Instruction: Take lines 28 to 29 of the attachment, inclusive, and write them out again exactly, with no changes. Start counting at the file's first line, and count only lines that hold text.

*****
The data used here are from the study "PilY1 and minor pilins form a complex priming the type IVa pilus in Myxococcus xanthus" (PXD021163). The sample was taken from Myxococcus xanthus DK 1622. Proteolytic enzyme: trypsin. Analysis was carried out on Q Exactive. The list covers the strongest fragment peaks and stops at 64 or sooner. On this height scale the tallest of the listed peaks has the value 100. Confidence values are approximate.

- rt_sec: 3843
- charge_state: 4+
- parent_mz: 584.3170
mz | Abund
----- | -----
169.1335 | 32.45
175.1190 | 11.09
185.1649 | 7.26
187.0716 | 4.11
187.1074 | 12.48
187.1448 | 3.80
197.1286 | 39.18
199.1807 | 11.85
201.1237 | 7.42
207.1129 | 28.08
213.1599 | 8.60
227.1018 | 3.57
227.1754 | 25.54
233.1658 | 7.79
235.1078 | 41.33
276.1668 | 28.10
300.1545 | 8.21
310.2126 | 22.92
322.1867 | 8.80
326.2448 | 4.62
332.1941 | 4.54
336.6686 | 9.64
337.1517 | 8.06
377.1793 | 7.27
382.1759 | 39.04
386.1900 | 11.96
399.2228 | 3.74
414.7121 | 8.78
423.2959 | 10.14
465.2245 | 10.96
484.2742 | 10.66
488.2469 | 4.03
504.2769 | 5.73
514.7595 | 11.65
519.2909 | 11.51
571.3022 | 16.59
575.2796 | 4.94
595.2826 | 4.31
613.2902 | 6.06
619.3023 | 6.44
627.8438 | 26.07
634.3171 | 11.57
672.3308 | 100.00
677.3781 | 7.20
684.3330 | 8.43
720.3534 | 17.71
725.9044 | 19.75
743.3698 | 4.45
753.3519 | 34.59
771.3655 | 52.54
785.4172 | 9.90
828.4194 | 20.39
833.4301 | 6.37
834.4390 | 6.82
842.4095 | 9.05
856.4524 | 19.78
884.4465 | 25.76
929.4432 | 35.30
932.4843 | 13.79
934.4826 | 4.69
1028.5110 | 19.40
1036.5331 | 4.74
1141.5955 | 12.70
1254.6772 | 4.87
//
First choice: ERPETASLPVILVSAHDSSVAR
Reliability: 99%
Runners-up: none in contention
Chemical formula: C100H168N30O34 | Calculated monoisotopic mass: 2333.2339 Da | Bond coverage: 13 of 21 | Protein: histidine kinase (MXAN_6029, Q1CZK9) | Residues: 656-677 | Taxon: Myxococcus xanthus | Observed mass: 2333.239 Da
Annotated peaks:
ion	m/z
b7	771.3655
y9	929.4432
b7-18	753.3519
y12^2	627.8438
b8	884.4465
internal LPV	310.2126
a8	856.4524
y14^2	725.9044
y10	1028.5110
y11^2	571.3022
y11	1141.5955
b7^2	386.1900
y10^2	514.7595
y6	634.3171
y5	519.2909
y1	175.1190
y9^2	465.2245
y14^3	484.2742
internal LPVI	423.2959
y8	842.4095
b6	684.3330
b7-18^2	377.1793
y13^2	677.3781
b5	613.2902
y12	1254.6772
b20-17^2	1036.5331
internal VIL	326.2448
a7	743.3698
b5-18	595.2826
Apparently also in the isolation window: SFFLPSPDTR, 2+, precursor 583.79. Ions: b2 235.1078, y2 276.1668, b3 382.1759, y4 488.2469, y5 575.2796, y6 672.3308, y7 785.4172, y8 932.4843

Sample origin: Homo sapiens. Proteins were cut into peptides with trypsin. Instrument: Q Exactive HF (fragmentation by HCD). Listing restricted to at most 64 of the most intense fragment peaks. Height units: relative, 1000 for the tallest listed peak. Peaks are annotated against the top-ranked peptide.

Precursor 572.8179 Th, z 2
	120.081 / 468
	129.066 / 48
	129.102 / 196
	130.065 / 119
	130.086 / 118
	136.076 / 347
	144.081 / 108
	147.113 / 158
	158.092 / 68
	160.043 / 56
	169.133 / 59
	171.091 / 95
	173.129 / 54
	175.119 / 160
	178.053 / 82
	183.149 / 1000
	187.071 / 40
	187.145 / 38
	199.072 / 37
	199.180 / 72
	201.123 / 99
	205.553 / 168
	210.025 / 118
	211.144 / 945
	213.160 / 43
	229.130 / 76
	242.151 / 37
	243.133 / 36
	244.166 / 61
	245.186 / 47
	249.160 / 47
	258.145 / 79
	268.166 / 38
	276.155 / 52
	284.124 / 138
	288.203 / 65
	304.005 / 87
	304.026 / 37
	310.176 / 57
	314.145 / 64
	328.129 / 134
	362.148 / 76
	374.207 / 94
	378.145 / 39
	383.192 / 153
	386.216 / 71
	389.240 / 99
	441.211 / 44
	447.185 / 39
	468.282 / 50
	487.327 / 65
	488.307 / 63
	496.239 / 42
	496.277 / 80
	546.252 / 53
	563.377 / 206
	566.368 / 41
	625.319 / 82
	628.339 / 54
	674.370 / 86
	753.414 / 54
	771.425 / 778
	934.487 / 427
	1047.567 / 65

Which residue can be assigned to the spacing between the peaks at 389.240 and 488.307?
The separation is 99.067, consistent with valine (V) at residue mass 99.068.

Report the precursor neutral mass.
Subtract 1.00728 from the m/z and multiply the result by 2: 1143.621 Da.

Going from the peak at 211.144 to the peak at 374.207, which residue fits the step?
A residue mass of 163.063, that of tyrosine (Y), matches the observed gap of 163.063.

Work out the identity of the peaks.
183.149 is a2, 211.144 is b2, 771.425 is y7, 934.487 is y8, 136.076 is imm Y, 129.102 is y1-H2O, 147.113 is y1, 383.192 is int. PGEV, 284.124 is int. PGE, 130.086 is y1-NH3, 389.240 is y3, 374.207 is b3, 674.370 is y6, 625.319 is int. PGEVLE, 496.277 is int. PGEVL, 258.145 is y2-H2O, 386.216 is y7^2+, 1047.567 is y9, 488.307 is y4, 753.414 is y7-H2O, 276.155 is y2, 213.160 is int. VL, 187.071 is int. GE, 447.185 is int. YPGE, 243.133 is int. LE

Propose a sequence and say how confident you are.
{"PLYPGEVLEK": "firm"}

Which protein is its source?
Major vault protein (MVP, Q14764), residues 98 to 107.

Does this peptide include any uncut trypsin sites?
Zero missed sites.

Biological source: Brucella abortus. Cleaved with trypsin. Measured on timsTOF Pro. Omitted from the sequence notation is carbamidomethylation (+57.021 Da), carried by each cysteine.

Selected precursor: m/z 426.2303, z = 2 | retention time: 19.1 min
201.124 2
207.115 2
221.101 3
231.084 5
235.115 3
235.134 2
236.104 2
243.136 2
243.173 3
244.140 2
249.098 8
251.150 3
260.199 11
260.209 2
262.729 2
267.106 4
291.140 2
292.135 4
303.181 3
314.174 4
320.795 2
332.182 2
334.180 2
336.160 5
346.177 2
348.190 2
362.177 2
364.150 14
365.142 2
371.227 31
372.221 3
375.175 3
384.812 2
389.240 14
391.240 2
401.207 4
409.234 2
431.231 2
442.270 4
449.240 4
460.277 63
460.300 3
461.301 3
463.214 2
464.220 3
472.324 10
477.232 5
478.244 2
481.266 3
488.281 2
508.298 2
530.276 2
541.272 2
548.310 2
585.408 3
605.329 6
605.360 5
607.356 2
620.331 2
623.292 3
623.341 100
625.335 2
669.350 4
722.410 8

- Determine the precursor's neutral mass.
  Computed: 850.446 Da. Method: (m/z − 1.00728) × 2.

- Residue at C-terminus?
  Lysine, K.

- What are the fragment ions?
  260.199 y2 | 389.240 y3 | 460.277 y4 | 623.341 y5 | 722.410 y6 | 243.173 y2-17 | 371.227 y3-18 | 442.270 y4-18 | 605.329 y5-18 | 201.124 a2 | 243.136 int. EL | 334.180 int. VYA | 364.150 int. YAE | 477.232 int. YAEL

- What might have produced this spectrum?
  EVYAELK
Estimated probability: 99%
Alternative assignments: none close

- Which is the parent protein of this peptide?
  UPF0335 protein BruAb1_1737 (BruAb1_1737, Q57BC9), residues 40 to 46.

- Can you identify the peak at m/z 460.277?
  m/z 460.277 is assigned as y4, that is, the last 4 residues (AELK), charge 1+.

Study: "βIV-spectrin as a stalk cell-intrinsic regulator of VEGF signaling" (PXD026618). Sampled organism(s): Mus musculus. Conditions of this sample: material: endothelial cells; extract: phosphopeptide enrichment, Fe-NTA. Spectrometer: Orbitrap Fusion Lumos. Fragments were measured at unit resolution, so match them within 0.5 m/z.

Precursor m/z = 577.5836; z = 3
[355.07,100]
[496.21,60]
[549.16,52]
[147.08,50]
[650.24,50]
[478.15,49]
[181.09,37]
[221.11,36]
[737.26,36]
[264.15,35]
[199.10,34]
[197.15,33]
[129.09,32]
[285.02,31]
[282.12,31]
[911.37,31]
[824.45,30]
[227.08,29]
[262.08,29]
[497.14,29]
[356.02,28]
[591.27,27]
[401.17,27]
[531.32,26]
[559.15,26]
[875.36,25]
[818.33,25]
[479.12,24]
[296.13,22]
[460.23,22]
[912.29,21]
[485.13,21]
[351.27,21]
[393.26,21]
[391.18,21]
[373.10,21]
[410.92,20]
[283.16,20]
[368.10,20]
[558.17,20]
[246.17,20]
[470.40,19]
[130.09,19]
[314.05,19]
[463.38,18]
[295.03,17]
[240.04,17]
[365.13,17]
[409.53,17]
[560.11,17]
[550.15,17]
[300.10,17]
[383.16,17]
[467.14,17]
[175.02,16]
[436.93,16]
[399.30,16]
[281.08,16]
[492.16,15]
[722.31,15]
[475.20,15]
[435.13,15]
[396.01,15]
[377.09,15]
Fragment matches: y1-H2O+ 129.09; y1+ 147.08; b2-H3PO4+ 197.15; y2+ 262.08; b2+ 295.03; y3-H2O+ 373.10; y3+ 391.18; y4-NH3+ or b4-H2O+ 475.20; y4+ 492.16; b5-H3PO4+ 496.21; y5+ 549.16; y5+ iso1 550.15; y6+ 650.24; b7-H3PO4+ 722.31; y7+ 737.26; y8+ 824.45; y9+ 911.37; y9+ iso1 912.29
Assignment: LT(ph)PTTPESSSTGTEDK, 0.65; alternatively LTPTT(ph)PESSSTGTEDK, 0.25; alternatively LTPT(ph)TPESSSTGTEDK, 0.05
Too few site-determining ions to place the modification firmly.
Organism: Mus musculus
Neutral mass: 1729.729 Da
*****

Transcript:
336.6686 | 9.64
337.1517 | 8.06